We have previously discussed the pending appeal in Digital Realty Trust v. Somers, in which the U.S. Supreme Court will determine the scope of the anti-retaliation protections for whistleblowers in the Dodd-Frank Act. In its recently filed brief [PDF], the petitioner Digital Reality raised a related issue: should courts defer to the Securities and Exchange Commission’s interpretation of the Dodd-Frank Act, or should they reach their own interpretation that might result in an approach that differs from the SEC’s?
Decision under appeal
In the decision under appeal, the Ninth Circuit held that a whistleblower could obtain the protections of the anti-retaliation provisions of the Dodd-Frank Act even though he never reported his concerns directly to the SEC. Although the Dodd-Frank Act defines whistleblowers as employees who make a report to the SEC, the Ninth Circuit held that a strict interpretation of this provision – which would have denied the whistleblower the anti-retaliation protections in this case given that he did not report to the SEC - would result in an “absurdity” and would be “illogical.”
In coming to this decision, the Ninth Circuit relied on the SEC’s published interpretation of the anti-retaliation provisions, which states that whistleblowers can sue under the Dodd-Frank Act even if they did not report directly to the SEC. The Ninth Circuit relied on the so-called “Chevron Doctrine”, which provides that, when a law is ambiguous, court should defer to the interpretation adopted by the executive-branch agencies empowered to enforce the law.
Petitioner’s arguments against deference
Digital Realty, which was recently granted certiorari by the Supreme Court, filed a brief arguing that the Ninth Circuit was wrong to defer to the SEC’s interpretation for two reasons.
First, Digital Realty argued that no deference is owed to the SEC’s interpretation because the anti-retaliation provisions in the Dodd-Frank Act are unambiguous. According to Digital Realty, the Dodd Frank Act is clear on its face that an employee is required to have made a complaint to the SEC before being entitled to the legislation’s anti-retaliation protections, and both the Ninth Circuit and the SEC erred by inventing a different definition.
Second, Digital Realty argued that no deference is owed because the SEC failed to follow administrative rules when developing its interpretation. In particular, Digital Realty criticized the SEC because the expansive interpretation of the anti-retaliation provisions had not been included in the draft rules initially published by the SEC. Instead, according to Digital Realty’s arguments, the expansive interpretation appeared in the final rule without any comment or explanation.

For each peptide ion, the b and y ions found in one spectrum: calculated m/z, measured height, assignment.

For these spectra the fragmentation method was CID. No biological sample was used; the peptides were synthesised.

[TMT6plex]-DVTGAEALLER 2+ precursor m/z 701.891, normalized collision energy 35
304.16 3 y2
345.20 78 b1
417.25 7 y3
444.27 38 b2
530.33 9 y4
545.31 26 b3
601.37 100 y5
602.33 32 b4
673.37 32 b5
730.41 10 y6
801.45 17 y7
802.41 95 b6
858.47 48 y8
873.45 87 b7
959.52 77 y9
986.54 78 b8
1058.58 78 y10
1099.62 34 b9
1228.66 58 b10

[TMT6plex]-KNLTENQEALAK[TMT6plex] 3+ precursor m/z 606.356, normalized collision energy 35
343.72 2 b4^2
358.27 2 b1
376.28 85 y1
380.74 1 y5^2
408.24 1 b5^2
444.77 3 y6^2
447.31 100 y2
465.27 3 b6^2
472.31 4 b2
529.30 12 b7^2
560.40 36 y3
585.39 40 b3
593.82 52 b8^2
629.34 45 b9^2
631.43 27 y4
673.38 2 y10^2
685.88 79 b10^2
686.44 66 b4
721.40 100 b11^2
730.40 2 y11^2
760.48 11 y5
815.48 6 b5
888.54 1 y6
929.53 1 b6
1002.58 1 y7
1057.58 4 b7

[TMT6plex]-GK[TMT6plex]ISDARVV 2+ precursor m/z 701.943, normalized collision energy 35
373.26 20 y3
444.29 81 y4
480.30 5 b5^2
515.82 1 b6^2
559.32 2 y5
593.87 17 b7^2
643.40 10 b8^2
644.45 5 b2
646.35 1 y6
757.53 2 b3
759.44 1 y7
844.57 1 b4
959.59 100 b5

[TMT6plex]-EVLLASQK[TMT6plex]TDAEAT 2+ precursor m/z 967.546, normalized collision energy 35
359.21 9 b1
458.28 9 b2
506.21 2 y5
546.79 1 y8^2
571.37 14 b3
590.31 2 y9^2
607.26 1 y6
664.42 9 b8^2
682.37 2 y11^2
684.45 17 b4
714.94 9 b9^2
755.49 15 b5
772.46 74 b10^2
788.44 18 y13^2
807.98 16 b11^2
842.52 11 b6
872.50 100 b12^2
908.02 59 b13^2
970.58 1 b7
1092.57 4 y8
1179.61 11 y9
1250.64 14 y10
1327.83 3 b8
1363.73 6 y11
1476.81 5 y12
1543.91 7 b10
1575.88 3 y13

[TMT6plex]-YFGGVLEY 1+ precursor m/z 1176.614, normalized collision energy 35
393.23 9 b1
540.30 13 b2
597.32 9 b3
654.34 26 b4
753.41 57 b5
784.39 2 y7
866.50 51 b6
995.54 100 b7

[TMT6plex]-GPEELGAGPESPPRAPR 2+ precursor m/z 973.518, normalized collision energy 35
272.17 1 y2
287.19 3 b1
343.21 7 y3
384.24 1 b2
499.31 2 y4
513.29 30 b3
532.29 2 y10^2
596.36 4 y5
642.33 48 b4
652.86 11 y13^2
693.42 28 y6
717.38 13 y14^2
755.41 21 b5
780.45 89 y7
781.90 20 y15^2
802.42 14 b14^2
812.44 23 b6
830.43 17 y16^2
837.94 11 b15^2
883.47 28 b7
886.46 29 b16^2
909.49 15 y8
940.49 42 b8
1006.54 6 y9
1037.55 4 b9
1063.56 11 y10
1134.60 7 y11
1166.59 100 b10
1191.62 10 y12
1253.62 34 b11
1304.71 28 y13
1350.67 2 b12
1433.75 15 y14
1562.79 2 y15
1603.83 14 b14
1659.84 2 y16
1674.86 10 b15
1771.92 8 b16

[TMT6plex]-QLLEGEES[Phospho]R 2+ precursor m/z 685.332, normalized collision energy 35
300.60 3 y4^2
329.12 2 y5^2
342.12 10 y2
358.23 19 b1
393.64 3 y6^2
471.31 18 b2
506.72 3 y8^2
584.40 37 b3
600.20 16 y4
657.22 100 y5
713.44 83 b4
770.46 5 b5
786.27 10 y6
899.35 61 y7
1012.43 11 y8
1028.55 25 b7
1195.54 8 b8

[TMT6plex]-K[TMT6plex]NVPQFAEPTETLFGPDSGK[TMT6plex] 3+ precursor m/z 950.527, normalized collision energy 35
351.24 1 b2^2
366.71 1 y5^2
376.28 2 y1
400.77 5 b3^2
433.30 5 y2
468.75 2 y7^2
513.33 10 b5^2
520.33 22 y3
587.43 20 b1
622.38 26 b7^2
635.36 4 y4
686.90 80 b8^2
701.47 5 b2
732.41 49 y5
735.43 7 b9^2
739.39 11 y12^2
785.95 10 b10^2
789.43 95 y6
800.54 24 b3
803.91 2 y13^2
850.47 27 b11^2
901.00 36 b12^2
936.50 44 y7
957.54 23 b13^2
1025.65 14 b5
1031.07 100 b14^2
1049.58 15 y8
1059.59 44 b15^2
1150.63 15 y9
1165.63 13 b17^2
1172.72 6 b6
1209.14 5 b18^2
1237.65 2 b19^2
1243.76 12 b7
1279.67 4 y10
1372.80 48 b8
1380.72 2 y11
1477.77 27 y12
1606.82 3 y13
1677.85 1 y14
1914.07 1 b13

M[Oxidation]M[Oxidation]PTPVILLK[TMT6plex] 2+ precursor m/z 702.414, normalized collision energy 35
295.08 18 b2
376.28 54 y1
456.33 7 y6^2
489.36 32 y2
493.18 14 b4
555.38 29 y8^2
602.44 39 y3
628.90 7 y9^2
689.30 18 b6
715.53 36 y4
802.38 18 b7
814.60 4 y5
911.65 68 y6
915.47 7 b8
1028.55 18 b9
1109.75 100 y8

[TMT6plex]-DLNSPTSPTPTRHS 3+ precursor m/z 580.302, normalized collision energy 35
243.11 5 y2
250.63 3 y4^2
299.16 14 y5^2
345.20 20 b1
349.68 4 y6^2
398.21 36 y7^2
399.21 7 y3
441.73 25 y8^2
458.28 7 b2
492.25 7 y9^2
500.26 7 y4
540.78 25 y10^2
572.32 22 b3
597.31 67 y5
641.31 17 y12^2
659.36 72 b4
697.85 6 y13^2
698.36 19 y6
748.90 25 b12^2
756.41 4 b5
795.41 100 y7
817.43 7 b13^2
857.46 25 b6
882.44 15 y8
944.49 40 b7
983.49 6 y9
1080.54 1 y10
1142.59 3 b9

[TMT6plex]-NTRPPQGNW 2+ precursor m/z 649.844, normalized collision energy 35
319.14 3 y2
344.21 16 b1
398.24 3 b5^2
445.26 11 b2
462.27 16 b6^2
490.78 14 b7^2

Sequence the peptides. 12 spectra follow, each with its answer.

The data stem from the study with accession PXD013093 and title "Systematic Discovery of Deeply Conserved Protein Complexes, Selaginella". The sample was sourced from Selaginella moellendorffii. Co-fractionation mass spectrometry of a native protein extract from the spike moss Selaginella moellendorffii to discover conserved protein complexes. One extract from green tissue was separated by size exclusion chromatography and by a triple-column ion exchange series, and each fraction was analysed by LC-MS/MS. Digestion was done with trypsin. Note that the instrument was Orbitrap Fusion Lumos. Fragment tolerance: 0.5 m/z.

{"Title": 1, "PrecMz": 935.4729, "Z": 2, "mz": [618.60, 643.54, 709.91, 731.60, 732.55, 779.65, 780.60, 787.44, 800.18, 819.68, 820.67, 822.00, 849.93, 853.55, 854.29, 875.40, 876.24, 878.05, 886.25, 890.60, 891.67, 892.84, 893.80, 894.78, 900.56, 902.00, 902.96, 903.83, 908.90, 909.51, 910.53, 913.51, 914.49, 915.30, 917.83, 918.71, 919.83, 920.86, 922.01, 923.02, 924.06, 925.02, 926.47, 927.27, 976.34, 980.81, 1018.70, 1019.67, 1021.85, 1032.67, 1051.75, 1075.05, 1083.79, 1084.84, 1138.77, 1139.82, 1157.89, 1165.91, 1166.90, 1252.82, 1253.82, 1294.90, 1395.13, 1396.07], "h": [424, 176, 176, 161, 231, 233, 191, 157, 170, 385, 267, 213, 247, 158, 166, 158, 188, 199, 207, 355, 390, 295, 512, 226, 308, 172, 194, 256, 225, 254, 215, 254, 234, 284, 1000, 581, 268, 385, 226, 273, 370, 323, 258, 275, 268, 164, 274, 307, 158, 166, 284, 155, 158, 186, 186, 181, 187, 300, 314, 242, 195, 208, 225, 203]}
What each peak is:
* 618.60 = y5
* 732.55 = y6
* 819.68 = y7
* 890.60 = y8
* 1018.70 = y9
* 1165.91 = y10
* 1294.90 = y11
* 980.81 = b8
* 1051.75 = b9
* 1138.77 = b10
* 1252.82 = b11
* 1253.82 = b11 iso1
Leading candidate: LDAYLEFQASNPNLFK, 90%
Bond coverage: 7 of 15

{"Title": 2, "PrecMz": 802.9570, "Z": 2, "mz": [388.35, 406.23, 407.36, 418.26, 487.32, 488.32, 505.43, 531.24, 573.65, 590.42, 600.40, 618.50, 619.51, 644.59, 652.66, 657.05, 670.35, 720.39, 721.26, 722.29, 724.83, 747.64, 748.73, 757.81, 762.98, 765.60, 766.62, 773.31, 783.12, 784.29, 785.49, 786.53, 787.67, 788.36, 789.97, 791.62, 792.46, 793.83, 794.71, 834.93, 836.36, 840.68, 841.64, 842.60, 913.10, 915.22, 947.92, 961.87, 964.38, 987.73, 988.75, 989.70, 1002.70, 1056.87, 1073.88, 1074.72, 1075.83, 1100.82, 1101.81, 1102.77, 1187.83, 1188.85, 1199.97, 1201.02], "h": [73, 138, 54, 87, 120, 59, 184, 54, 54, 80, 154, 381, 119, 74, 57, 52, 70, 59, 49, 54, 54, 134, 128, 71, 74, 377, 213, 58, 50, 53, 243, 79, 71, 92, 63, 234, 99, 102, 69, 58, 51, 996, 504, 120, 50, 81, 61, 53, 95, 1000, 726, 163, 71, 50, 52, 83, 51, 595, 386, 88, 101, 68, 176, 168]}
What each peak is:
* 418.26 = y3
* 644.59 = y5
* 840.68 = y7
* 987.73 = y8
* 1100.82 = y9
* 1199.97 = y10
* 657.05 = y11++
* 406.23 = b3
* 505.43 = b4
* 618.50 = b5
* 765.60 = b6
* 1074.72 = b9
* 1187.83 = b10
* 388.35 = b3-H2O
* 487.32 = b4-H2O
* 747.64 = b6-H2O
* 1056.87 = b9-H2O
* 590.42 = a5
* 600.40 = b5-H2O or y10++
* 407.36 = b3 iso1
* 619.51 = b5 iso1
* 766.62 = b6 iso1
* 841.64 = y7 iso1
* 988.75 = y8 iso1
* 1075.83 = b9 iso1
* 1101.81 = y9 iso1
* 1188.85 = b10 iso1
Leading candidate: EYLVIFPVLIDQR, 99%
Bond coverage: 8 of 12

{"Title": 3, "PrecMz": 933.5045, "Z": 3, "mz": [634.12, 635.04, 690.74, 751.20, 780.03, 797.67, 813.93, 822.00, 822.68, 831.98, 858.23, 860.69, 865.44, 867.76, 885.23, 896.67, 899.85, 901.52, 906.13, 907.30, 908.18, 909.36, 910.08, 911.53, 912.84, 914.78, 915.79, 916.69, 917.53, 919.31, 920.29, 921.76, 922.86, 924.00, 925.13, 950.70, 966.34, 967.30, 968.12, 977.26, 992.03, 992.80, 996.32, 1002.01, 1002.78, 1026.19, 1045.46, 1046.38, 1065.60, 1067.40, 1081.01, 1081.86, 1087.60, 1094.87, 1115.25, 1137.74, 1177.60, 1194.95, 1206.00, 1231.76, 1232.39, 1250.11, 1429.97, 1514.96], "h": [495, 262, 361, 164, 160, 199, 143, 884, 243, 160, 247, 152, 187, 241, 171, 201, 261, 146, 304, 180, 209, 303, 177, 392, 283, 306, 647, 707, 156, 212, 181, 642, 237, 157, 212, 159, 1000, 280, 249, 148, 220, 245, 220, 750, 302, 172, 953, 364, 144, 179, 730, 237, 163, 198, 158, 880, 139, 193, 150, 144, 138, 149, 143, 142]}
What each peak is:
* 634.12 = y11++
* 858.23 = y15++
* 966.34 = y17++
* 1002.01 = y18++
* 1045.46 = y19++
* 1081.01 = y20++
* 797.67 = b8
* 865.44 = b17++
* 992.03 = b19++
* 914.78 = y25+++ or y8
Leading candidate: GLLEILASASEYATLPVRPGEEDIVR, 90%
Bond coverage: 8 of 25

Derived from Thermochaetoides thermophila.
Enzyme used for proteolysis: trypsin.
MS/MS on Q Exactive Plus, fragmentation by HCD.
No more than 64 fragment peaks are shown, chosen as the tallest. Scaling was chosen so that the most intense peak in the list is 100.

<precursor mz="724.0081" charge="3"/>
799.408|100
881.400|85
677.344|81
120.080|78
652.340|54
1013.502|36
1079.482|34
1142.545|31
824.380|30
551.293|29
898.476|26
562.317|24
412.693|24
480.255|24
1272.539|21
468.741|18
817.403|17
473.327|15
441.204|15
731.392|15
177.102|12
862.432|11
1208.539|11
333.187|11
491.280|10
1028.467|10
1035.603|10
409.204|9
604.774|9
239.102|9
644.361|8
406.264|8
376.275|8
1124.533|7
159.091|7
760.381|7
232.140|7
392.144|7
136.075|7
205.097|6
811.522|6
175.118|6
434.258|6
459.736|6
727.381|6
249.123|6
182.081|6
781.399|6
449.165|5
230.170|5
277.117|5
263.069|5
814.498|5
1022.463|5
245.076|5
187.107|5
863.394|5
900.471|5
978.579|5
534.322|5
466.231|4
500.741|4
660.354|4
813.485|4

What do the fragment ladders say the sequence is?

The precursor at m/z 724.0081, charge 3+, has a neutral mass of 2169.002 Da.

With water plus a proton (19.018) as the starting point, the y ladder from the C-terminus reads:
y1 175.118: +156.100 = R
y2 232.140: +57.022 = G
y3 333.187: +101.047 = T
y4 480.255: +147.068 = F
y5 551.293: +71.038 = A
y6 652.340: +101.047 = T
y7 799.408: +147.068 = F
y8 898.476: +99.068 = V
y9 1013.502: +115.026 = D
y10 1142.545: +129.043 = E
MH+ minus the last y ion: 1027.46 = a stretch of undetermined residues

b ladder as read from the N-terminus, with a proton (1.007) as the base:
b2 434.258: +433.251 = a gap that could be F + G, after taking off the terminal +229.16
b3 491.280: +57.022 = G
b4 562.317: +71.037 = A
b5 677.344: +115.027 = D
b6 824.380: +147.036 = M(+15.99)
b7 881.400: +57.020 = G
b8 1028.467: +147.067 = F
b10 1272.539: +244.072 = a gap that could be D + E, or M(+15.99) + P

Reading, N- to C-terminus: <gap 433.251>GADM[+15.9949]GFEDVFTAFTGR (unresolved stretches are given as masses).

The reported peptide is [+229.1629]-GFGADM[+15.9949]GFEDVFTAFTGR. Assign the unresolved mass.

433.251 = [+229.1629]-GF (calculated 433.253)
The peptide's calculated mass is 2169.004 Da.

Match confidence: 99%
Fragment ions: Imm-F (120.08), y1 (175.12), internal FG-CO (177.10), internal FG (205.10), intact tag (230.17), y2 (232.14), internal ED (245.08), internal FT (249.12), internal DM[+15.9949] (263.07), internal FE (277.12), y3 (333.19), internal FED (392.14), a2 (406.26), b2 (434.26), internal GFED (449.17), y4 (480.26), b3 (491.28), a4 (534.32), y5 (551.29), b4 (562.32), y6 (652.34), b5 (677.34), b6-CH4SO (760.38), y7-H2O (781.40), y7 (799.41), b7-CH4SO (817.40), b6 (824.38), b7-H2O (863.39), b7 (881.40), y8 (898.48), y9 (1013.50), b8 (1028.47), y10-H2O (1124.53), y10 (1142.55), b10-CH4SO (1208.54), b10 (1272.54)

Deference to securities commissions in Canada
Although the question of deference in Digital Realty arises in the context of U.S. law, there are parallels in Canada. For instance, similar to the Chevron Doctrine, the Supreme Court of Canada has held that an interpretation adopted by an administrative agency is “entitled to weight and can be an ‘important factor’ in case of doubt about the meaning of legislation.”
Further, Canadian courts have consistently deferred to decisions rendered by the Ontario Securities Commission and its counterparts in other jurisdictions. For instance, in Sears Holdings Corporation v Ontario Securities Commission, the Ontario Divisional Court held that the OSC decision under appeal had to be reviewed on a reasonableness standard which, it noted, “encompassed ‘the right to be wrong.’” This deferential standard of review has been reinforced in recent cases such as Fiorillo v Ontario Securities Commission and Finkelstein v Ontario (Securities Commission).
As a result, a decision by the U.S. Supreme Court on the deference owed to the SEC’s interpretation may be of interest in Canada, especially if the U.S. Supreme Court pursues a less deferential approach.